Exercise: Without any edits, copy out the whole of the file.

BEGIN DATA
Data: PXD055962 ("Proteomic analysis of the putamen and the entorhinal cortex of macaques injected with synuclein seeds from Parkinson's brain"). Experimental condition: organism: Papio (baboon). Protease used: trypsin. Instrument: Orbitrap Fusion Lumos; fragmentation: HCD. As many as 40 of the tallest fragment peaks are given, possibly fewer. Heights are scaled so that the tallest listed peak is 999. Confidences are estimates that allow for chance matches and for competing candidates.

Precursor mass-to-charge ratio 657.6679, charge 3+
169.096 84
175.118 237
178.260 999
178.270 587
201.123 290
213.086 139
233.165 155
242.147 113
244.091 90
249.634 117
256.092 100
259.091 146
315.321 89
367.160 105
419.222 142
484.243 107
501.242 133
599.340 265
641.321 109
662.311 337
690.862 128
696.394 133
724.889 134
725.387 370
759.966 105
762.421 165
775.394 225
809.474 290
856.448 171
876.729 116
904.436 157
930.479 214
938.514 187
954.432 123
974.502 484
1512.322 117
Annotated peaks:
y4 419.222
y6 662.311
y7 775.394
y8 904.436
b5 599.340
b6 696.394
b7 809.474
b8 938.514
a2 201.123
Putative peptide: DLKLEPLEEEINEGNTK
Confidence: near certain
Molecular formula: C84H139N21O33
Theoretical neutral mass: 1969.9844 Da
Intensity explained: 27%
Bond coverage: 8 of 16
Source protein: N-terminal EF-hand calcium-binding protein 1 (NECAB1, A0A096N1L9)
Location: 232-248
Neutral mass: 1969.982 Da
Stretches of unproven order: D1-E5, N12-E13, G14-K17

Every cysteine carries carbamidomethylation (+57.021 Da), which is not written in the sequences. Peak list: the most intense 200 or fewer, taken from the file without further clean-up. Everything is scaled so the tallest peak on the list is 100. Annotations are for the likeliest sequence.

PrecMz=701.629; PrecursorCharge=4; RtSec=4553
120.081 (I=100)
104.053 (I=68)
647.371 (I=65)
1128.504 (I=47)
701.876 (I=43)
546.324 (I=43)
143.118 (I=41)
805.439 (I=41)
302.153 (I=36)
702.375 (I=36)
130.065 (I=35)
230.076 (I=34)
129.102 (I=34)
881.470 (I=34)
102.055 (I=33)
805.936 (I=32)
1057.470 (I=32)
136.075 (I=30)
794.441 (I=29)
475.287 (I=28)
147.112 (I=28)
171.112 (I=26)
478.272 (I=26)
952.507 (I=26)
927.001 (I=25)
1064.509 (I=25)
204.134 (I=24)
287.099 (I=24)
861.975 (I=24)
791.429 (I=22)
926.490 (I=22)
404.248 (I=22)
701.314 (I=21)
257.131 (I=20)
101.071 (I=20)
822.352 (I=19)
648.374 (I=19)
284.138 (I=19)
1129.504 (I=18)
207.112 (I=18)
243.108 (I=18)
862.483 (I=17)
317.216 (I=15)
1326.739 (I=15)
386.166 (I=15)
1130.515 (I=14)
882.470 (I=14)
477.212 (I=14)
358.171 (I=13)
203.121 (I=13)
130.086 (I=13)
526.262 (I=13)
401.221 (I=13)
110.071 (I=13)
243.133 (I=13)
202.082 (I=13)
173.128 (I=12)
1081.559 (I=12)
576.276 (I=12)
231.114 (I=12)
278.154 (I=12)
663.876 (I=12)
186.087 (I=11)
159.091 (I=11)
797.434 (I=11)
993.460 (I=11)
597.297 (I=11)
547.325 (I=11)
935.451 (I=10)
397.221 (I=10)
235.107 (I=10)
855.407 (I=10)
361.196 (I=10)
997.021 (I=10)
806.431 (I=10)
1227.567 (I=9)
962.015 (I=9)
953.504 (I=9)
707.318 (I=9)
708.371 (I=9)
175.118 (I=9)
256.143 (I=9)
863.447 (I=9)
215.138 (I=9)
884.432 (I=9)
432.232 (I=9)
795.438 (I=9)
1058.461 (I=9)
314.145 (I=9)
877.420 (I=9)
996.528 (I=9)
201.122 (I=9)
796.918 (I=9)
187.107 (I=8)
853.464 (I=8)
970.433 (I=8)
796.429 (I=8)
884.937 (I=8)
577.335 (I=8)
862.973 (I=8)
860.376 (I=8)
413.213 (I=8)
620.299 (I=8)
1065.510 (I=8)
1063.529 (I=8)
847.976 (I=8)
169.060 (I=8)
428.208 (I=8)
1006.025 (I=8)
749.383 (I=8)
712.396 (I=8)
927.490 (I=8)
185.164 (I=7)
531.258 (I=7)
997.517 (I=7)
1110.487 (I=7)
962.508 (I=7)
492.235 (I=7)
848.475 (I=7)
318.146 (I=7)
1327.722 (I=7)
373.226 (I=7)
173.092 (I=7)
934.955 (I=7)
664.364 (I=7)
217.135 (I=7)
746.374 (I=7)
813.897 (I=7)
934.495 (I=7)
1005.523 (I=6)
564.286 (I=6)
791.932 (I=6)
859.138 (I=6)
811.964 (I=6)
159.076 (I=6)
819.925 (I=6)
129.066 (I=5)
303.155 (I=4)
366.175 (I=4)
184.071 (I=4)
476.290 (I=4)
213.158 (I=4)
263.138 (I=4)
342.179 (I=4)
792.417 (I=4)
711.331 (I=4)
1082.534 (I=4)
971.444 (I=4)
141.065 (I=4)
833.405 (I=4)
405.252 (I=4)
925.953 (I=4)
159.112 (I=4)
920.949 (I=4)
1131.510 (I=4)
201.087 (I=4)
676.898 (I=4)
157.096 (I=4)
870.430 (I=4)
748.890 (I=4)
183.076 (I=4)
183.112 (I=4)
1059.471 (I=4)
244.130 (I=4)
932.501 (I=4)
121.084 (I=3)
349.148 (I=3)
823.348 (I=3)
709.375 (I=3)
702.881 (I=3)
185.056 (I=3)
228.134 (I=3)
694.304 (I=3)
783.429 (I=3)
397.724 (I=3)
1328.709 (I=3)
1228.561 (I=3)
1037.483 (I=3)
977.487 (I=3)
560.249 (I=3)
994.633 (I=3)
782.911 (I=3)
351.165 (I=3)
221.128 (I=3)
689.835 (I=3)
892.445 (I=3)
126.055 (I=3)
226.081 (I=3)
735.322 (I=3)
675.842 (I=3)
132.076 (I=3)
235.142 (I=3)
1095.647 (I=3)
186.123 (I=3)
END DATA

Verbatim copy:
Data: PXD055962 ("Proteomic analysis of the putamen and the entorhinal cortex of macaques injected with synuclein seeds from Parkinson's brain"). Experimental condition: organism: Papio (baboon). Protease used: trypsin. Instrument: Orbitrap Fusion Lumos; fragmentation: HCD. As many as 40 of the tallest fragment peaks are given, possibly fewer. Heights are scaled so that the tallest listed peak is 999. Confidences are estimates that allow for chance matches and for competing candidates.

Precursor mass-to-charge ratio 657.6679, charge 3+
169.096 84
175.118 237
178.260 999
178.270 587
201.123 290
213.086 139
233.165 155
242.147 113
244.091 90
249.634 117
256.092 100
259.091 146
315.321 89
367.160 105
419.222 142
484.243 107
501.242 133
599.340 265
641.321 109
662.311 337
690.862 128
696.394 133
724.889 134
725.387 370
759.966 105
762.421 165
775.394 225
809.474 290
856.448 171
876.729 116
904.436 157
930.479 214
938.514 187
954.432 123
974.502 484
1512.322 117
Annotated peaks:
y4 419.222
y6 662.311
y7 775.394
y8 904.436
b5 599.340
b6 696.394
b7 809.474
b8 938.514
a2 201.123
Putative peptide: DLKLEPLEEEINEGNTK
Confidence: near certain
Molecular formula: C84H139N21O33
Theoretical neutral mass: 1969.9844 Da
Intensity explained: 27%
Bond coverage: 8 of 16
Source protein: N-terminal EF-hand calcium-binding protein 1 (NECAB1, A0A096N1L9)
Location: 232-248
Neutral mass: 1969.982 Da
Stretches of unproven order: D1-E5, N12-E13, G14-K17

Every cysteine carries carbamidomethylation (+57.021 Da), which is not written in the sequences. Peak list: the most intense 200 or fewer, taken from the file without further clean-up. Everything is scaled so the tallest peak on the list is 100. Annotations are for the likeliest sequence.

PrecMz=701.629; PrecursorCharge=4; RtSec=4553
120.081 (I=100)
104.053 (I=68)
647.371 (I=65)
1128.504 (I=47)
701.876 (I=43)
546.324 (I=43)
143.118 (I=41)
805.439 (I=41)
302.153 (I=36)
702.375 (I=36)
130.065 (I=35)
230.076 (I=34)
129.102 (I=34)
881.470 (I=34)
102.055 (I=33)
805.936 (I=32)
1057.470 (I=32)
136.075 (I=30)
794.441 (I=29)
475.287 (I=28)
147.112 (I=28)
171.112 (I=26)
478.272 (I=26)
952.507 (I=26)
927.001 (I=25)
1064.509 (I=25)
204.134 (I=24)
287.099 (I=24)
861.975 (I=24)
791.429 (I=22)
926.490 (I=22)
404.248 (I=22)
701.314 (I=21)
257.131 (I=20)
101.071 (I=20)
822.352 (I=19)
648.374 (I=19)
284.138 (I=19)
1129.504 (I=18)
207.112 (I=18)
243.108 (I=18)
862.483 (I=17)
317.216 (I=15)
1326.739 (I=15)
386.166 (I=15)
1130.515 (I=14)
882.470 (I=14)
477.212 (I=14)
358.171 (I=13)
203.121 (I=13)
130.086 (I=13)
526.262 (I=13)
401.221 (I=13)
110.071 (I=13)
243.133 (I=13)
202.082 (I=13)
173.128 (I=12)
1081.559 (I=12)
576.276 (I=12)
231.114 (I=12)
278.154 (I=12)
663.876 (I=12)
186.087 (I=11)
159.091 (I=11)
797.434 (I=11)
993.460 (I=11)
597.297 (I=11)
547.325 (I=11)
935.451 (I=10)
397.221 (I=10)
235.107 (I=10)
855.407 (I=10)
361.196 (I=10)
997.021 (I=10)
806.431 (I=10)
1227.567 (I=9)
962.015 (I=9)
953.504 (I=9)
707.318 (I=9)
708.371 (I=9)
175.118 (I=9)
256.143 (I=9)
863.447 (I=9)
215.138 (I=9)
884.432 (I=9)
432.232 (I=9)
795.438 (I=9)
1058.461 (I=9)
314.145 (I=9)
877.420 (I=9)
996.528 (I=9)
201.122 (I=9)
796.918 (I=9)
187.107 (I=8)
853.464 (I=8)
970.433 (I=8)
796.429 (I=8)
884.937 (I=8)
577.335 (I=8)
862.973 (I=8)
860.376 (I=8)
413.213 (I=8)
620.299 (I=8)
1065.510 (I=8)
1063.529 (I=8)
847.976 (I=8)
169.060 (I=8)
428.208 (I=8)
1006.025 (I=8)
749.383 (I=8)
712.396 (I=8)
927.490 (I=8)
185.164 (I=7)
531.258 (I=7)
997.517 (I=7)
1110.487 (I=7)
962.508 (I=7)
492.235 (I=7)
848.475 (I=7)
318.146 (I=7)
1327.722 (I=7)
373.226 (I=7)
173.092 (I=7)
934.955 (I=7)
664.364 (I=7)
217.135 (I=7)
746.374 (I=7)
813.897 (I=7)
934.495 (I=7)
1005.523 (I=6)
564.286 (I=6)
791.932 (I=6)
859.138 (I=6)
811.964 (I=6)
159.076 (I=6)
819.925 (I=6)
129.066 (I=5)
303.155 (I=4)
366.175 (I=4)
184.071 (I=4)
476.290 (I=4)
213.158 (I=4)
263.138 (I=4)
342.179 (I=4)
792.417 (I=4)
711.331 (I=4)
1082.534 (I=4)
971.444 (I=4)
141.065 (I=4)
833.405 (I=4)
405.252 (I=4)
925.953 (I=4)
159.112 (I=4)
920.949 (I=4)
1131.510 (I=4)
201.087 (I=4)
676.898 (I=4)
157.096 (I=4)
870.430 (I=4)
748.890 (I=4)
183.076 (I=4)
183.112 (I=4)
1059.471 (I=4)
244.130 (I=4)
932.501 (I=4)
121.084 (I=3)
349.148 (I=3)
823.348 (I=3)
709.375 (I=3)
702.881 (I=3)
185.056 (I=3)
228.134 (I=3)
694.304 (I=3)
783.429 (I=3)
397.724 (I=3)
1328.709 (I=3)
1228.561 (I=3)
1037.483 (I=3)
977.487 (I=3)
560.249 (I=3)
994.633 (I=3)
782.911 (I=3)
351.165 (I=3)
221.128 (I=3)
689.835 (I=3)
892.445 (I=3)
126.055 (I=3)
226.081 (I=3)
735.322 (I=3)
675.842 (I=3)
132.076 (I=3)
235.142 (I=3)
1095.647 (I=3)
186.123 (I=3)